By Patrick Rucker and Valerie Volcovici
WASHINGTON, April 30 An oil-rich region of the
north-central United States holds more than twice the
recoverable crude supplies estimated just five years ago,
according to a government study that highlights the nation's
march toward energy self-sufficiency.
The Bakken Formation and Three Forks Formation, which spans
parts of Montana, North Dakota and South Dakota together hold an
estimated 7.4 billion barrels of undiscovered, technically
recoverable oil, the U.S. Geological Survey study said, although
energy experts said those estimates likely understate the
region's full potential.
That total is more than double the previous estimate, from
2008, and officials said it is a building block towards energy
"These world-class formations contain even more energy
resource potential than previously understood, which is
important information as we continue to reduce our nation's
dependence on foreign sources of oil," Interior Secretary Sally
Jewell said in prepared remarks.
Besides the crude reserves, the two formations hold a mean
estimate of 6.7 trillion cubic feet of as-yet undiscovered
natural gas and 530 million barrels of natural gas liquids that
are within reach. In both cases those represent a nearly
three-fold increase from the previous tally.
Officials said the overall jump in reserves was chiefly due
to production now thought to be accessible in the Three Forks
Formation, in the southern edge of North Dakota, which had not
been tallied in the last study.
"Three Forks is up and coming," said Brenda Pierce,
coordinator for the Energy Resources Program at the U.S.
Geological Survey (USGS).
Rapid development in the Three Forks region means that
recoverable reserves are higher than the USGS estimate, energy
"We agree with the range of numbers and think the high
estimate of 11 billion barrels is a reasonable target as
technology and exploration of the Three Forks continues," said
Lynn Helms, director of the North Dakota Department of Mineral
Resources, referring to the upper end of the USGS estimate.
Dr. Don Van Nieuwenhuise, head of the geosciences program at
University of Houston, said the USGS numbers are conservative as
they are based on looking at "sweet spots" within the formation.
"There are chances there are sweet spots they don't know
about. The prospects of finding additional sweet spots in an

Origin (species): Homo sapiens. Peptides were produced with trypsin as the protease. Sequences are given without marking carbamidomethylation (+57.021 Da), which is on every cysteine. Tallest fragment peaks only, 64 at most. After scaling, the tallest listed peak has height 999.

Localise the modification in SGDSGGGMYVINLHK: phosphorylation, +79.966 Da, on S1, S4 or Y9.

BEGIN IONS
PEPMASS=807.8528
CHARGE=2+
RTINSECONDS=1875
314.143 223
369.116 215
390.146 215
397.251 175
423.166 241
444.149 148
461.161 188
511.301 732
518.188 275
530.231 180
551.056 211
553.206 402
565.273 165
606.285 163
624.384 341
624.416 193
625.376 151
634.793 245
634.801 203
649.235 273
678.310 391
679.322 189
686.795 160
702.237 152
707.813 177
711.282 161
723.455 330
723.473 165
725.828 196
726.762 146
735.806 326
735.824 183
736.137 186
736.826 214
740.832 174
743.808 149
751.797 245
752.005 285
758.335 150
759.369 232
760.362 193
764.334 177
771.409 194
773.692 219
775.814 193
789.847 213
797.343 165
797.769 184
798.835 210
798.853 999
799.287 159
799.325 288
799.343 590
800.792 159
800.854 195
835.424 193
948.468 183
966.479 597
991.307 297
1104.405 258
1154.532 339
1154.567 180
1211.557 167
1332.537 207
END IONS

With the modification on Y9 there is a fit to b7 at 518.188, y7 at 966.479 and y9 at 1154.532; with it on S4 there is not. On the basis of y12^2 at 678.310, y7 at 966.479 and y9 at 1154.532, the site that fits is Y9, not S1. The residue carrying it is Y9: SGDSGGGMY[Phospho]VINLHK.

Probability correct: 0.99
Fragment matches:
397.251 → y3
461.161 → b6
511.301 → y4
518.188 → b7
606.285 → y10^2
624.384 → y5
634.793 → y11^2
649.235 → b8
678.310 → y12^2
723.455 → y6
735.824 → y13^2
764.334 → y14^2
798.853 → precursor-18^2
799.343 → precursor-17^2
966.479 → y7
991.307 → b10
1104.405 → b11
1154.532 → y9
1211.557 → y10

area this size is relatively high," he said. "I'm pretty sure
every drop they say you're going to find, you'll find."
New drilling technologies like hydraulic fracturing, or
fracking, have turned the Bakken Formation and Three Forks into
one of the nation's most important sources of domestic crude.
4,000 WELLS IN THE BASIN
Since the 2008 USGS assessment more than 4,000 wells have
been drilled in the Williston Basin, the area that contains the
Seven companies now producing oil in the region provided
data to the USGS about the latest technologies and recovery
rates in the region, including Marathon Oil and Sinclair Oil
The USGS considers the Bakken and Three Forks to be the
largest continuous oil formation in the continental United
The expanded estimates came hours after Saudi Arabia's
energy minister gave a speech in Washington in which he said oil
supplies are "coming from everywhere." Saudi Arabia thus "has no
plans" to dramatically boost oil production capacity, said the
kingdom's Ali al-Naimi.
During a conference call with reporters, Jewell said that
the Interior Department's Bureau of Land Management would soon
present long-anticipated draft rules to govern fracking on
"Certainly in a matter of weeks, not months," Jewell said,
noting that Interior received over 100,000 comment letters when
an unfinished draft of the rules was presented.
"There has been sufficient change to warrant another public
comment period," said Jewell, just weeks into her job as the
nation's chief steward for public lands.
The oil and gas industry, which already has extensive
drilling on federal land, worries that new fracking rules could
curtail development. Environmentalists warn that existing
fracking rules are not stringent enough to curb pollution.